OTA Broadcasting thinks it has a way to give stations more time to make the post-incentive auction transition, better harmonize the eventual move to an ATSC 3.0 advanced transmission standard, and get spectrum in the hands of the wireless carriers more quickly following the close of the auction.
Call it the “share and share alike” proposal, or a way to pluck some potentially problematic stations out of the daisy chain of moves the FCC will have to make after the auction.
OTA is a broadcast group started by computer pioneer Michael Dell, presumably to accumulate stations to enter into the spectrum auction. The identities of those stations are protected, but OTA comprises independents in major markets, prime candidates for the auction.
OTA made its pitch in a filing at the FCC in response to requests for comment on the commission’s framework for potentially repacking 1,000 or more stations.
The idea is for the FCC to allow some stations to share channels temporarily during the repack transition.
The FCC tentatively concluded it would not allow temporary sharing of channels because viewers would have to retune their sets twice to find the station once it moved to the temporary channel.
Currently, only stations that give up spectrum in the auction are allowed to strike sharing agreements with other stations in the market, which would presumably be long-term agreements that allow those stations giving up spectrum to remain in the business.
But OTA is suggesting the FCC allow stations not in the auction, but moving to a new channel in the repack, to share channels on a temporary basis if they are “‘bottleneck stations’ that could expedite the transition by vacating their pre-auction channels in advance of their phase-completion date.”
The FCC is moving daisy chains of interrelated stations in a phased approach in which the move of one station is affected by that of another.
Stations that share during the transition could take longer to get up and running on their new channels, and the FCC could more quickly reclaim the old ones and turn them over to winning wireless bidders.
“The FCC can better achieve its goals of providing flexibility to broadcasters, minimizing disruption to viewers, and providing certainty to wireless providers by allowing broadcasters to enter into transitional channel sharing agreements,” OTA said.
Striking a Chord
The FCC has said it was looking for ways to improve its framework, and the above goals are all on its to-do list, so the plan would appear to have a good chance of striking a responsive chord with the commission.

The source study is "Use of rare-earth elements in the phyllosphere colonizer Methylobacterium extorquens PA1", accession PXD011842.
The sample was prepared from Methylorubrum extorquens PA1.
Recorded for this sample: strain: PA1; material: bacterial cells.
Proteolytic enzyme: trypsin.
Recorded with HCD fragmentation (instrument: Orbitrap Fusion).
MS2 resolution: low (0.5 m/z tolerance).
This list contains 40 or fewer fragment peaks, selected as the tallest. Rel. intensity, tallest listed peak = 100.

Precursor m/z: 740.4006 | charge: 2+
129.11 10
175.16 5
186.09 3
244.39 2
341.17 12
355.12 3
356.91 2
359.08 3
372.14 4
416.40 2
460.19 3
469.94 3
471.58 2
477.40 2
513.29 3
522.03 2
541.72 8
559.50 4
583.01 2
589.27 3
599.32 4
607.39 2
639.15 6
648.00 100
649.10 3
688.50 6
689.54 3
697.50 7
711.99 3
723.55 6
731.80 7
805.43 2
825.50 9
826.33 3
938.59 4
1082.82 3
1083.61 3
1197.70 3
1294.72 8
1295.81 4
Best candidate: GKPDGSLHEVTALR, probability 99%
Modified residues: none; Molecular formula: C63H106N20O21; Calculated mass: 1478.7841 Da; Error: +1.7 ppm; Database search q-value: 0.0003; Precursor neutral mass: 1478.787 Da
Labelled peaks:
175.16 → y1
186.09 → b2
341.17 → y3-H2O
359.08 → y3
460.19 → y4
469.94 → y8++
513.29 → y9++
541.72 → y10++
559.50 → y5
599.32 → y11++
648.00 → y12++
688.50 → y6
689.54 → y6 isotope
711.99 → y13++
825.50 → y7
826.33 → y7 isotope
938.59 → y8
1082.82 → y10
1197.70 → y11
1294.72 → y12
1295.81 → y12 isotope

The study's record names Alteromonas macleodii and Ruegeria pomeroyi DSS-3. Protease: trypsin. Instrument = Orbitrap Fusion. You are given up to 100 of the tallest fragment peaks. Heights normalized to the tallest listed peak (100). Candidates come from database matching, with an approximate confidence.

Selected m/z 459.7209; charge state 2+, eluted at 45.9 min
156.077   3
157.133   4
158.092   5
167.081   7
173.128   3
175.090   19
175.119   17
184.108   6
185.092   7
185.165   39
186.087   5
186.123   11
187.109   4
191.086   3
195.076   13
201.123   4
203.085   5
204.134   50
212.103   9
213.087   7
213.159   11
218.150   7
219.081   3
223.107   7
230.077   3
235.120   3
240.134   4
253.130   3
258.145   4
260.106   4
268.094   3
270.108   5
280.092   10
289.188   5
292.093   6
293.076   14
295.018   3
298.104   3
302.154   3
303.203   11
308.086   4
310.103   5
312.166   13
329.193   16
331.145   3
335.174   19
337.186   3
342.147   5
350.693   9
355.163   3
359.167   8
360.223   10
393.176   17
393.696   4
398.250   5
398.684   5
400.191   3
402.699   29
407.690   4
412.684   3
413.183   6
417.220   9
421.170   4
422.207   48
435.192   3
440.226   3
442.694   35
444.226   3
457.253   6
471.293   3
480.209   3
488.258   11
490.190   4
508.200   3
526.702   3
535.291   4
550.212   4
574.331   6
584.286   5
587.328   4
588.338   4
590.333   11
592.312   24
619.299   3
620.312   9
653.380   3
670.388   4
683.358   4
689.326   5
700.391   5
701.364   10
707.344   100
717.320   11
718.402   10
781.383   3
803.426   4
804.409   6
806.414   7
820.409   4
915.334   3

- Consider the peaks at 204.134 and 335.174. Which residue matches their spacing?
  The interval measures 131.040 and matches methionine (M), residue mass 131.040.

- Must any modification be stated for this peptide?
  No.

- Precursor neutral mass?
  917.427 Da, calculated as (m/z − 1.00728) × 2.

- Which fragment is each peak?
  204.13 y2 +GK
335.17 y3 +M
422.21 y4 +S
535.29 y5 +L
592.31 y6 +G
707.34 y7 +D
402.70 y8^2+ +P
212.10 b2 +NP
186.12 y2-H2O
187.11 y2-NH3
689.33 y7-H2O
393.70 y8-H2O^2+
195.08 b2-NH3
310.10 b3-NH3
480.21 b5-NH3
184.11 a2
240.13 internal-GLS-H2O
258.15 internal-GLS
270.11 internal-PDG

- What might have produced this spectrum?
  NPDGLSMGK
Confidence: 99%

OTA CEO Bill Tolpegin told the FCC it would be a “win-win-win-win” proposition: Broadcasters win by “freeing themselves of the pressure of constructing new facilities under tight time conditions,” and the threat of going dark if they can’t, he told the FCC, adding: “This could allow broadcasters to fully ‘sync-up’ their post-auction transition and their conversion to ATSC 3.0.”
Broadcasters in a linked-station set—those daisy chains of interrelated station moves—“‘win’ by removing uncontrollable barriers to their own transition,” Tolpegin added. Wireless carriers get the third win “by receiving the certainty that the commission has promised, with the possibility of obtaining faster access to the 600 MHz spectrum they purchased.”
“Fourth,” he said, “the public ‘wins’ by maintaining uninterrupted free, over-the-air broadcast television service while more rapidly experiencing the benefits of 600 MHz wireless spectrum.”
The NAB gave sharing a shout-out in its filing on the framework when it asked the FCC to remain open to “creative solutions…. There may be instances where it is feasible for a station to engage in temporary channel sharing with another station to allow stations to manage unanticipated delays while still attempting to comply with the commission’s assigned deadlines,” it told the FCC. But it also said those stations should get must-carry and retrans rights, “just as they would in channel sharing arrangements.”
Not so fast, say cable operators. NCTA: The Internet & Television Association says not only shouldn’t the FCC extend must-carry rights to temporary channel sharers, it can’t, because of Cable Act language that says those rights only apply to “licensed” stations on “a channel regularly assigned to its community,” and temporary channels would do neither.